Like Jeremiah, we too might be reluctant to take on this mission, but like him and Jesus we have been called by God to do just that, to surrender our desire to be “nice guys” who “keep the peace” of the way things are. Instead, we are meant — by virtue of our baptismal vocation — to preach the Kingdom of God in word and deed, risking greatly.

But how can we do this?

It is certainly not easy, which is why in our Second Reading the author of the Letter to the Hebrews reminds us of the “Great Cloud of Witnesses” we have to provide models and guides for us. This is a way of talking about the Communion of Saints, those who have gone before us and remain connected to us in spirit. They support us as we continue to persevere and “run the race” of Christian living, a marathon to be sure, a journey that is tiring but one that is the most authentic way of being ourselves.

The question we are left with this weekend is to discern what it means to be a Christian. Do we take the risk of being the prophet who speaks the hard truth and does the right thing, or do we prefer to not “rock the boat” and establish an earthly peace that maintains the status quo of violence and injustice?

Photo: Stock


  1. Thank you, Fr. Dan. This is clearly a much-needed interpretation of today’s Gospel — one of several Gospel accounts in which Jesus’ words and actions are difficult to understand or to situate in our place and time.

    For me, maintaining the status quo and ‘rocking the boat’ apply to my own Catholic Church as well. We have much internal ‘housekeeping’ to do within our Body and that requires courageous prophetic voices.

  2. Jesus is and was a very nice guy! He took God’s Word very serious no matter what the cost. It displeased others to simply hear the truth and Jesus was willing to pay the consequences no matter what others thought. He was truth and BOLD. He hid nothing. He had a job to do for God and obeyed Him in everything God commanded Him to do. He was more than nice. He loved/loves deeply. Never to be miss understood! ❤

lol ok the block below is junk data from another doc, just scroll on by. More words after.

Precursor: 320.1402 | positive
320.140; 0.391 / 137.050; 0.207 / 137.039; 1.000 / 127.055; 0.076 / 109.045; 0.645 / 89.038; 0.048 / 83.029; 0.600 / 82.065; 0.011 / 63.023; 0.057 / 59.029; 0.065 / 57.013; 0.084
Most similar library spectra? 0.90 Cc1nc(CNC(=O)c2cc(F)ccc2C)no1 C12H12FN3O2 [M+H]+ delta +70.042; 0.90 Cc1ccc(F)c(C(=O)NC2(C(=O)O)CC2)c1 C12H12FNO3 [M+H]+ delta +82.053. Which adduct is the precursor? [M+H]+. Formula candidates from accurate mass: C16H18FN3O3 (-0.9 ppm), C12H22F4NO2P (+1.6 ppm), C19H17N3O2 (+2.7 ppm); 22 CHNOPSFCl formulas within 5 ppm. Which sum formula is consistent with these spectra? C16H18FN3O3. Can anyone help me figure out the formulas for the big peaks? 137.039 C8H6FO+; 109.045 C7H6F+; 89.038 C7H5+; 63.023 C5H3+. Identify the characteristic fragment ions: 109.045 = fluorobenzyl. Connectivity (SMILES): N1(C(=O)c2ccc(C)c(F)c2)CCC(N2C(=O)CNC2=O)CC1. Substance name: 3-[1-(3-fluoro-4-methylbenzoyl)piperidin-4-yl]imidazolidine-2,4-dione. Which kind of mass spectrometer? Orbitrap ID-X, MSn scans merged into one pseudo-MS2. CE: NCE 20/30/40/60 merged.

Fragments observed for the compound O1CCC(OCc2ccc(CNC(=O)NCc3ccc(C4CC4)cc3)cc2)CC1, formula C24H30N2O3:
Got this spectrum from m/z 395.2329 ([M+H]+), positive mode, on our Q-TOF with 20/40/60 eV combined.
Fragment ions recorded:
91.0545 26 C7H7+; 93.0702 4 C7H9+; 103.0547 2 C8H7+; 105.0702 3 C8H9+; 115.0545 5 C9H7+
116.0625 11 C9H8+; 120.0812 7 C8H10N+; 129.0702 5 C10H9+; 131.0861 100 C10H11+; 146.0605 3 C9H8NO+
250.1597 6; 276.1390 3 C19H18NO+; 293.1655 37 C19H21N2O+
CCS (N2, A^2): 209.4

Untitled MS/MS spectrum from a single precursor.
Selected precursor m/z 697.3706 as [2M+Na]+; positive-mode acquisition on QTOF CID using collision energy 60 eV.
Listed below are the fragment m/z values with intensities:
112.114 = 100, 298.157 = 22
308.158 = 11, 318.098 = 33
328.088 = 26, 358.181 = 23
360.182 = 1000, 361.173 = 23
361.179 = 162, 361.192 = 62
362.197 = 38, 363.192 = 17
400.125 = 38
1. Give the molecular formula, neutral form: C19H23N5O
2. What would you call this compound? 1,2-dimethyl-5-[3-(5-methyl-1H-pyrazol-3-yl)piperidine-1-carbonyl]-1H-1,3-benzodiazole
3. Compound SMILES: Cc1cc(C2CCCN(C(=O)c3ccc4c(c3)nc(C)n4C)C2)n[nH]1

1. It appears you missed the point. You are correct, Jesus was not a “jerk” (as in the other meaning of “not a nice guy”). Rather, the point here is that he wasn’t focused on “keeping the peace” of his time by ignoring the ways reality did not align with God’s will — and this Gospel passage from Luke highlights his awareness of the division his living authentically would cause. He strove not to be a “nice guy” but to be most authentically human in terms of living in the image and likeness of God.

  3. I don’t agree with this point. The stance of “how dare we try to keep ‘status quo’ lets preach like Jesus did and said to!”. The thing to stress that Jesus did was BE PERFECT first. He was the epitome of love and holiness. So now he had the right to give the light and preach love. But this post says shake things up! That’s wrong approach to start. We need to first be the light in our lives. Every singe day people should go WHOA that’s a loving, holy man right there. Wow, look at that humbleness. What is the matter with him, why is so bright? I feel like so many Christians are taught more how to go out and tell others what’s wrong with themselves instead of first offering companionship and love. Instead of offering mercy, comfort, unity.

    Instead, people want to ‘shake things up’ and really slap the sin out of people. And that is Pride. Beware.

    1. Again, it seems the point has been missed here. There is no advocation for “shaking things up,” but a recognition in what Jesus is actually acknowledging (and Jeremiah in the First Reading was experiencing) that to live our truest human and Gospel vocation will necessarily (a) cause division, (b) shake things up when the opposite (being a “nice guy”) would only keep the status quo, and (c) perhaps even risk our lives like Jesus and Jeremiah. Absolutely nowhere in this post or on this blog have you ever read a statement like the one you suggest at the end of your comment (i.e., “Instead, people want to ‘shake things up’ and really slap the sin out of people.”) — please read more carefully before posting remarks.

  4. Matthew 10:34 — “Do not suppose that I have come to bring peace to the earth. I did not come to bring peace, but a sword.”
    John 15:6 — “If you do not remain in me, you are like a branch that is thrown away and withers; such branches are picked up, thrown into the fire and burned.”
    Luke 12:47 – “The servant who knows the master’s will and does not get ready or does not do what the master wants will be beaten with many blows.”